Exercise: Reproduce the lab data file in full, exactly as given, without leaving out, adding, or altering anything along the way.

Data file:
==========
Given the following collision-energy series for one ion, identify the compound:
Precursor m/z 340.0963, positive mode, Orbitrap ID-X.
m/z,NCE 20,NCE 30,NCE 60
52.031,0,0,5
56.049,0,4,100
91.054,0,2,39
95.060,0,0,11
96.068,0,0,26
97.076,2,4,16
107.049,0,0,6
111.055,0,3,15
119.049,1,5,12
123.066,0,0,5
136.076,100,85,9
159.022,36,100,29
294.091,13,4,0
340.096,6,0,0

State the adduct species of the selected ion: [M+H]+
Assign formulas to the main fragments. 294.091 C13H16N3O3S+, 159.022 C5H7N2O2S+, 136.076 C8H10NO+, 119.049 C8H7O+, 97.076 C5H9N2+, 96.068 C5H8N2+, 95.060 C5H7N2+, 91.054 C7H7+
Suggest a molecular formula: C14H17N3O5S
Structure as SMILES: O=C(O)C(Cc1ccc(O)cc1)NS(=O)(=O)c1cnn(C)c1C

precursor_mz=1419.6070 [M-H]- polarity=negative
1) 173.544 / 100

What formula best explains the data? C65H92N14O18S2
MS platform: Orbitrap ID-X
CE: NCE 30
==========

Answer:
Given the following collision-energy series for one ion, identify the compound:
Precursor m/z 340.0963, positive mode, Orbitrap ID-X.
m/z,NCE 20,NCE 30,NCE 60
52.031,0,0,5
56.049,0,4,100
91.054,0,2,39
95.060,0,0,11
96.068,0,0,26
97.076,2,4,16
107.049,0,0,6
111.055,0,3,15
119.049,1,5,12
123.066,0,0,5
136.076,100,85,9
159.022,36,100,29
294.091,13,4,0
340.096,6,0,0

State the adduct species of the selected ion: [M+H]+
Assign formulas to the main fragments. 294.091 C13H16N3O3S+, 159.022 C5H7N2O2S+, 136.076 C8H10NO+, 119.049 C8H7O+, 97.076 C5H9N2+, 96.068 C5H8N2+, 95.060 C5H7N2+, 91.054 C7H7+
Suggest a molecular formula: C14H17N3O5S
Structure as SMILES: O=C(O)C(Cc1ccc(O)cc1)NS(=O)(=O)c1cnn(C)c1C

precursor_mz=1419.6070 [M-H]- polarity=negative
1) 173.544 / 100

What formula best explains the data? C65H92N14O18S2
MS platform: Orbitrap ID-X
CE: NCE 30